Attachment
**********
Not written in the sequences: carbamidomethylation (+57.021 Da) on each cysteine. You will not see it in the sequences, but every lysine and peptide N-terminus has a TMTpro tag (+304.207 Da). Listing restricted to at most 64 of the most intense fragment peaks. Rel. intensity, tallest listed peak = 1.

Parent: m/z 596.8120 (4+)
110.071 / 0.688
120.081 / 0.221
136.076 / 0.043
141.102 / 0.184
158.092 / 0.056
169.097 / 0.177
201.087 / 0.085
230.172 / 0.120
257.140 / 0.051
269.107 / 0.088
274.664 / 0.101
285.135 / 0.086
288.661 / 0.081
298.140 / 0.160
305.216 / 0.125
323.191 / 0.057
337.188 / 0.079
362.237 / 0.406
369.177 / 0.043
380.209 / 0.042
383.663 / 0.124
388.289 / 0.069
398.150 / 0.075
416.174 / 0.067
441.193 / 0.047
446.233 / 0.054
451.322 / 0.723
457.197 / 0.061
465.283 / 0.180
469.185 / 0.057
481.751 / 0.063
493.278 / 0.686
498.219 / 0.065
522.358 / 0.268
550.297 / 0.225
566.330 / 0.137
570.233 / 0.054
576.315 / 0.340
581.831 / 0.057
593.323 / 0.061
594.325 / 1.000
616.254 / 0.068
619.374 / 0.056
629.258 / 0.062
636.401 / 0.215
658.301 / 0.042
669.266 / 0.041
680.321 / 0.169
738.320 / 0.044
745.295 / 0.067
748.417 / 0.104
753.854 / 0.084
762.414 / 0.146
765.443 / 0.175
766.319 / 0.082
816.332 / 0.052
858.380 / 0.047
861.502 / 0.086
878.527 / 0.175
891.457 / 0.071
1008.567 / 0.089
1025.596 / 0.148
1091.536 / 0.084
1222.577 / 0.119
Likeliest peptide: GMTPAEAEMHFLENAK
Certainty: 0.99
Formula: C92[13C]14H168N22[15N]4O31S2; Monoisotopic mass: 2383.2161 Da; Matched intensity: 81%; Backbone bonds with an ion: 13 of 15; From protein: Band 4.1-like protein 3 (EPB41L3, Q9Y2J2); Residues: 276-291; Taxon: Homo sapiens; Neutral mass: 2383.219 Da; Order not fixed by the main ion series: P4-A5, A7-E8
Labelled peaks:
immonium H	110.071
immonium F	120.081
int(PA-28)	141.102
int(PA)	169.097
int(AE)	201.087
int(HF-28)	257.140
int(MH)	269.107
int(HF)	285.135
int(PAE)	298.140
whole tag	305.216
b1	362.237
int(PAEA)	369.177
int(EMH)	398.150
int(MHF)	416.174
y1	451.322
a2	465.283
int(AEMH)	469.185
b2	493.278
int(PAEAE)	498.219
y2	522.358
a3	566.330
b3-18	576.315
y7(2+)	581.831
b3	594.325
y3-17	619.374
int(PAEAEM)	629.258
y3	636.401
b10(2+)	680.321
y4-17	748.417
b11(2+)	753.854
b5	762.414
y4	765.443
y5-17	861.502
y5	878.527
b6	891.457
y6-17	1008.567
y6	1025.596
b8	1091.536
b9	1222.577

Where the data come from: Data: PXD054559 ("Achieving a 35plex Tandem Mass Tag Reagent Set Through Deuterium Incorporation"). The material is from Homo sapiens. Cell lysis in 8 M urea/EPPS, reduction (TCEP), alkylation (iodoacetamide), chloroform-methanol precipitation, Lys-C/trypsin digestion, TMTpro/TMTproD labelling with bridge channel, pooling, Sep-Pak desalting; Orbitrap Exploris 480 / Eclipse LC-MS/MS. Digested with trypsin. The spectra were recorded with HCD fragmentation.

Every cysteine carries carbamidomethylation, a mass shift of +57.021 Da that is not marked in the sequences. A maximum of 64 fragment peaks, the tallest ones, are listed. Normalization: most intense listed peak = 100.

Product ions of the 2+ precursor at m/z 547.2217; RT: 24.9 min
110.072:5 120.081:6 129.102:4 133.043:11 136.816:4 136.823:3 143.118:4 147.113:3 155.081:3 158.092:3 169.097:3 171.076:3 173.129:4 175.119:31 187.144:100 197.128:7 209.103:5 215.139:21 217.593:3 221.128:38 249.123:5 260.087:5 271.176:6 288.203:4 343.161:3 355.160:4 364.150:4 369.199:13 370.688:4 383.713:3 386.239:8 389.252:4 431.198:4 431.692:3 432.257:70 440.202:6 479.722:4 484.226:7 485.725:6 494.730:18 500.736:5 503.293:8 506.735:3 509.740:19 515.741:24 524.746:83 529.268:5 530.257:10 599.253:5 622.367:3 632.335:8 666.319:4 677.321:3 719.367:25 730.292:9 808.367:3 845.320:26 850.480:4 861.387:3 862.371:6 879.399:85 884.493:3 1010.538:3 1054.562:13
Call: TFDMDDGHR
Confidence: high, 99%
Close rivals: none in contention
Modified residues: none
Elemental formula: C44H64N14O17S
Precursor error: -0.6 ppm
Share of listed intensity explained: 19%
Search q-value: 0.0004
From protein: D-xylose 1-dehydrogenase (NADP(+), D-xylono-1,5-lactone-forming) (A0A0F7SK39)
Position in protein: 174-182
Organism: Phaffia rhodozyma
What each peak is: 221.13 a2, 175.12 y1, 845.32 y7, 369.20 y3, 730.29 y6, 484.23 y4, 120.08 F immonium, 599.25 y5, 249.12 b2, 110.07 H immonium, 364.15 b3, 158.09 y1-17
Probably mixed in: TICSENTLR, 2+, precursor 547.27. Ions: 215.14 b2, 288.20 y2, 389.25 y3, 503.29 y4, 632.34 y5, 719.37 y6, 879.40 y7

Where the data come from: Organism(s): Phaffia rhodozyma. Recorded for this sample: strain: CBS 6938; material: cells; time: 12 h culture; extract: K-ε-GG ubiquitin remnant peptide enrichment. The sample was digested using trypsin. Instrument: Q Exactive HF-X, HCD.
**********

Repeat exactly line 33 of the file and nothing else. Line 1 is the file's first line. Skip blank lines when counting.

481.751 / 0.063